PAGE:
It's time to celebrate the year's best television performances as we head into Emmys season. And with more than 500 scripted shows on television, streaming, and digital platforms, there are a lot of contenders in the mix. We don't envy Emmy voters who have to choose between this season's outstanding entries, from heartbreaking true stories like The Act and Chernobyl to groundbreaking comedies like Barry and The Good Place.

Ahead of the 71st Primetime Emmy Awards, TV Guide is celebrating some of the best TV had to offer in 2019. Join us as we look back at some of the standout performances of the year, and check back often for more interviews, videos, and more.


Emmy Contender Profiles

<p>Christopher Abbott, <em>Catch-22</em> </p>

Christopher Abbott, Catch-22

Christopher Abbott on Clooney and Laying Himself (Totally) Bare in Catch-22

If the buzz about Hulu's exceptional original series Catch-22 made you feel even the faintest bit of shame for not finishing the book as part of your required reading in school, give yourself a break: Even Christopher Abbott, who plays the existentially tormented protagonist, Capt. John Yossarian, in the six-episode series, hadn't read it before taking on the role. "I wasn't a particularly great student," Abbott told TV Guide via phone. "But it worked out for the better, because I got to read it as an adult with a certain energy knowing I was going to do this piece." As Yossarian, a B-25 bombardier in World War II desperately trying to get out of his war missions, Abbott spends the season toggling between despair, befuddlement, anger, terror in combat, and then, at his breaking point, borderline insanity, as he protests his unfortunate lot by refusing to wear clothes and strutting around the base nude. Keep reading about Christopher Abbott in Catch-22...

<p>D'Arcy Carden, <em>The Good Place</em> </p>

D'Arcy Carden, The Good Place

The Good Place's D'Arcy Carden Wouldn't Have Been Ready for Janet 10 Years Ago

D'Arcy Carden has a caterpillar crawling on her sweater. It's the first thing she notices before we meet up in Silver Lake, a hipster neighborhood on the east side of Los Angeles. Even as we discover that our original proposed lunch location is closed and wander down the street to a new pizza place, Carden is worried about where the small bug came from. Was it in her car? Was there a nest in her sweater drawer at home? Did he fall out of a tree? Over the course of our hourlong lunch, I discover this concern for the things and people around her is a pretty central part of who Carden is. A pupil of the Upright Citizens Brigade improv scene, Carden is an expert at throwing the proverbial ball to other people, even when talking about her rise to fan-favorite status as Janet on NBC's The Good Place. Keep reading about D'Arcy Carden on The Good Place...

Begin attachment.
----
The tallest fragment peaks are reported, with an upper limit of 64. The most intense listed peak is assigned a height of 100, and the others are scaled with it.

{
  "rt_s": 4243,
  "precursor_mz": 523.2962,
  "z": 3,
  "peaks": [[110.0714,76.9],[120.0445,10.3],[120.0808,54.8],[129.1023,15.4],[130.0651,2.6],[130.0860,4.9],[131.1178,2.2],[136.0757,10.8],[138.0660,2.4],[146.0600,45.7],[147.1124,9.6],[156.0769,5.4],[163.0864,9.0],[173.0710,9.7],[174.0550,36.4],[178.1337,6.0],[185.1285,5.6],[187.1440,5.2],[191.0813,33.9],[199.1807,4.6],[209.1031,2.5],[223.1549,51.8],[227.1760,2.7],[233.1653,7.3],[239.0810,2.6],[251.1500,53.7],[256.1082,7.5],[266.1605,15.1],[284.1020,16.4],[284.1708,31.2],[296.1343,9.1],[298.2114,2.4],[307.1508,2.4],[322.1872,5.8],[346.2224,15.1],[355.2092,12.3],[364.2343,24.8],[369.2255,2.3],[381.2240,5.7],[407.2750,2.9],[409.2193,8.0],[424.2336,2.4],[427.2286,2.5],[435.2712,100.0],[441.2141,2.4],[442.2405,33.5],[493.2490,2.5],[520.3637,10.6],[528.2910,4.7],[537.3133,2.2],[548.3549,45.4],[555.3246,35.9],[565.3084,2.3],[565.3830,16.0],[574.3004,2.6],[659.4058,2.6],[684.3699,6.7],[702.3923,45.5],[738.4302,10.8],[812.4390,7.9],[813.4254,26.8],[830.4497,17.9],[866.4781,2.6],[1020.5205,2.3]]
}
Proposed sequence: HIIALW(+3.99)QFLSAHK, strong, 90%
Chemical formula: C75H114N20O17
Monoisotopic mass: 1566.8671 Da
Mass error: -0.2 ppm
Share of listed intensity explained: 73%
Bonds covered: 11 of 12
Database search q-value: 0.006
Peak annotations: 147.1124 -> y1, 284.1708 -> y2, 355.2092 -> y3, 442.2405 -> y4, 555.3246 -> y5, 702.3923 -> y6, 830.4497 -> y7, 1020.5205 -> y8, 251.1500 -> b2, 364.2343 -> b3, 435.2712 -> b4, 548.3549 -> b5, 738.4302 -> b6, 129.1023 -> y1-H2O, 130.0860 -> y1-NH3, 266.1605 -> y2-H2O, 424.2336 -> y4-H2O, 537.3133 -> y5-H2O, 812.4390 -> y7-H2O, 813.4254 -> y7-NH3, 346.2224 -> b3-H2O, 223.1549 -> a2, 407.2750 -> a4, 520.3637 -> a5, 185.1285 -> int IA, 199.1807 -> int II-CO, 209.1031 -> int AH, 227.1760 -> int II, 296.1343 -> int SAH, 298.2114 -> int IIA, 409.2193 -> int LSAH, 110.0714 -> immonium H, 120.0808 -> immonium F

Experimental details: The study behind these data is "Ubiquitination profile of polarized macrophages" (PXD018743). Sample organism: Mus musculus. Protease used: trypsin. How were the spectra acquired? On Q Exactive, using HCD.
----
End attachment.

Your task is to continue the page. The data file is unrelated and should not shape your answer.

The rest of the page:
<p>Jharrel Jerome, <em>When They See Us</em> </p>

Jharrel Jerome, When They See Us

When They See Us' Jharrel Jerome Is as Blown Away by His Performance as the Rest of Us

Anyone who witnessed Jharrel Jerome own the screen in Episode 4 of When They See Us can attest that "transformative" is not an exaggeration of the young actor's portrayal of the real-life Korey Wise. Jerome is desperate and deranged in solitary confinement, having hallucinatory conversations with loved ones; he's meek and child-like with the sole guard who shows him any humanity; he's scorched-earth hysterical as he is pulled away from his mother on what we assume to be his last time seeing her ever. "It weighed on me so heavy," Jerome said. "The fact that he's alive and breathing, I get to see him and hug him — I wanted to do this man justice." Keep reading about Jharrell Jerome in When They See Us...

<p>Joey King, The Act </p>

Joey King, The Act

Joey King on Tackling her 'Mentally Taxing' Role in The Act

For Joey King, it started with her speaking voice. To play Gypsy Rose, the young woman in Hulu's The Act whose mom, Dee Dee Blanchard (Patricia Arquette), convinced Gypsy and the world that Gypsy suffered from ailments she didn't actually have, King had to affect the squeaky voice of the real-life Gypsy. Knowing she's much older than her mom has let on and she's not immobile from leukemia, muscular dystrophy, and other diseases makes her chirpy, saccharine, and uncomfortably naïve voice deeply unsettling. But King's voice was just a brick in the pyramid of her transformative role. She wore prosthetic teeth, she conveyed the singular physical demands of a wheelchair user who later realizes she can walk, and she deftly handled a 180-degree psychological turn from from sweet to sinister. Combined, King's multi-pronged part is an epic metamorphosis with few rivals this season. "It was pretty intense," King told TV Guide. "I've never played a character where I had to transform myself so much." Keep reading about Joey King in The Act...